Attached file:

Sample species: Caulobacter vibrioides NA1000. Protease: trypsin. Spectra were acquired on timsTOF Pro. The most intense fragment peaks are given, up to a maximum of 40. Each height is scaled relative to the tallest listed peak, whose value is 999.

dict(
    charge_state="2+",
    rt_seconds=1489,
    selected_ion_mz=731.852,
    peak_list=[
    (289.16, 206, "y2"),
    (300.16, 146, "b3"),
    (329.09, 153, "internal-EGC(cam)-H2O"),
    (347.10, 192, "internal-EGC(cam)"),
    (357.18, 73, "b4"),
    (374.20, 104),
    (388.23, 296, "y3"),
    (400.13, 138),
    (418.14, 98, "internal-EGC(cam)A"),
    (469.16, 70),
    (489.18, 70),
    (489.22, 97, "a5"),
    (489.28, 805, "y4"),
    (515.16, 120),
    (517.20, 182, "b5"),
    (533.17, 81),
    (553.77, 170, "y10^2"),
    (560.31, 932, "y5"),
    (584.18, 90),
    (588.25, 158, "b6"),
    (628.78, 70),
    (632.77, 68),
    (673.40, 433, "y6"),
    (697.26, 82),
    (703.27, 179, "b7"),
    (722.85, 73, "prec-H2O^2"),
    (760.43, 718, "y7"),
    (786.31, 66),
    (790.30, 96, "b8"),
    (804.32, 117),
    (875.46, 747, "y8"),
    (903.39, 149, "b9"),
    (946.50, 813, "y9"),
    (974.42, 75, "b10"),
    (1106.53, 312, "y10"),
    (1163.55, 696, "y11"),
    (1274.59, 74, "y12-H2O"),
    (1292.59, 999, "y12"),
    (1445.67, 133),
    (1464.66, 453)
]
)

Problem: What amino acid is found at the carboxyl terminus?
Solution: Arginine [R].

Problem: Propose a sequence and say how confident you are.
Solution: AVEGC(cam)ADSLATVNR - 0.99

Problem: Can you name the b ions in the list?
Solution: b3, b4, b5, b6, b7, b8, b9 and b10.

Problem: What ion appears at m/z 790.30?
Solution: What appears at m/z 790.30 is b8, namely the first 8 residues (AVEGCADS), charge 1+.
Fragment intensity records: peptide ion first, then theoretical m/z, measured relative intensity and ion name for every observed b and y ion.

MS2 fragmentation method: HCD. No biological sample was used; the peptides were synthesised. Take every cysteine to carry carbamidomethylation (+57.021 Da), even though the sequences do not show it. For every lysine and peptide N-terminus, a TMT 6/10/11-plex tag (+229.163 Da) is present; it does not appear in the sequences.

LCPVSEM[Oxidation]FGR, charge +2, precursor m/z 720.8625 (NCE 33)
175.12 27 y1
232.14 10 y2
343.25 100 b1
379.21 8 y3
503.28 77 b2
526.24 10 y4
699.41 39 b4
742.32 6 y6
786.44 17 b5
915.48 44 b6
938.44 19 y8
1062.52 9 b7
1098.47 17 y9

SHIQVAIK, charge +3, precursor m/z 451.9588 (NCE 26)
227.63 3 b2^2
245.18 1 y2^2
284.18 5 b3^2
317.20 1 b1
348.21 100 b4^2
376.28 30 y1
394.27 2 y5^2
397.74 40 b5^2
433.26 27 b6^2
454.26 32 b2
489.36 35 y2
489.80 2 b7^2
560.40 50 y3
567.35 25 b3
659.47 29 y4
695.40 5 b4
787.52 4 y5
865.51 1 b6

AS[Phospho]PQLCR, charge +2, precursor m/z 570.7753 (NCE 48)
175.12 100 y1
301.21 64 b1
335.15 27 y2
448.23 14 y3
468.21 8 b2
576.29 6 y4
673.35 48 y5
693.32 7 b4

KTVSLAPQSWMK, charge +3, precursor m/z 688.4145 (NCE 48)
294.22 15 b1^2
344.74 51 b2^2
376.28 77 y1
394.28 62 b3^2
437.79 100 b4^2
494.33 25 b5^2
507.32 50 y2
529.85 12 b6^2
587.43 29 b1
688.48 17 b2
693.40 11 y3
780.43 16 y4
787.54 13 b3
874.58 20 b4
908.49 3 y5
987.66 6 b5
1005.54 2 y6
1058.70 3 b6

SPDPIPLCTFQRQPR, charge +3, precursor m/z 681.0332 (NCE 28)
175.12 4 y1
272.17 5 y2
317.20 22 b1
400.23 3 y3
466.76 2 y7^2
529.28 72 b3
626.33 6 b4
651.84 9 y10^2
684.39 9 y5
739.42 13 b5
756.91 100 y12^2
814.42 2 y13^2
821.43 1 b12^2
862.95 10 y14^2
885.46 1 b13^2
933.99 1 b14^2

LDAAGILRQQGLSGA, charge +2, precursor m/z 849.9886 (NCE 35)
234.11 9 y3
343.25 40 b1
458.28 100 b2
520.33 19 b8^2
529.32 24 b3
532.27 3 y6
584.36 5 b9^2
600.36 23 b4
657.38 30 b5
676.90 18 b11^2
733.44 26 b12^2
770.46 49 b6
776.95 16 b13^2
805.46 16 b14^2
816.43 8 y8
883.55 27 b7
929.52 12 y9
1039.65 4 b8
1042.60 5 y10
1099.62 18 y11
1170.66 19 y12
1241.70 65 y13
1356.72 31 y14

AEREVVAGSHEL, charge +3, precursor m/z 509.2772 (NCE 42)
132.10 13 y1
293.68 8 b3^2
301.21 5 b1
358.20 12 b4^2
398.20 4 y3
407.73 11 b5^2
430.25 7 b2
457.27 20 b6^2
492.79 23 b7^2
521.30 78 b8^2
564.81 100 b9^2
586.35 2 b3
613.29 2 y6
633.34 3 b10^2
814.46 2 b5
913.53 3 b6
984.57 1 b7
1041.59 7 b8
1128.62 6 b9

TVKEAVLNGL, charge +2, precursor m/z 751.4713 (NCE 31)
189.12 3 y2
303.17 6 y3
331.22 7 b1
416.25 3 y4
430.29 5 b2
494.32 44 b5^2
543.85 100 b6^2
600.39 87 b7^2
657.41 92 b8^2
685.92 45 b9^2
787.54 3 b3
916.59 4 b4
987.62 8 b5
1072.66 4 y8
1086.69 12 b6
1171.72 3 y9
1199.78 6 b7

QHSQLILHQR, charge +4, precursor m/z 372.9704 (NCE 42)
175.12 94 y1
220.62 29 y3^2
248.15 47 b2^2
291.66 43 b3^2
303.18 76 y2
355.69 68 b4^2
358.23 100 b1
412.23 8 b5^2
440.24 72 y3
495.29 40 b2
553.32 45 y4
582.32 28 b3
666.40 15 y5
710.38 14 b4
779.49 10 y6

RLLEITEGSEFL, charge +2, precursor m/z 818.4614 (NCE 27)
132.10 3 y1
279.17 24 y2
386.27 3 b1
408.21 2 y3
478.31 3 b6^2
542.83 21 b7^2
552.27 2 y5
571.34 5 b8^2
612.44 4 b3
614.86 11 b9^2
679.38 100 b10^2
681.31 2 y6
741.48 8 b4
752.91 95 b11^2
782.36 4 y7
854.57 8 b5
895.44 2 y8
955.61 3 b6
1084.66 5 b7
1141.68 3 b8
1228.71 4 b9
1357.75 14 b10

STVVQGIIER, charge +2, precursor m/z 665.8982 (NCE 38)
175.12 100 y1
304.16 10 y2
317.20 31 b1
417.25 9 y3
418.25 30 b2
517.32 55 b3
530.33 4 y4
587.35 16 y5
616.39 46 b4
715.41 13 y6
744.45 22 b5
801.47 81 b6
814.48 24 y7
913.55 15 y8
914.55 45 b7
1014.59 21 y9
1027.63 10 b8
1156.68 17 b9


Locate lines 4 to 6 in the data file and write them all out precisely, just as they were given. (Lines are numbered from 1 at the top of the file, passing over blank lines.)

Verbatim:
    rt_seconds=1489,
    selected_ion_mz=731.852,
    peak_list=[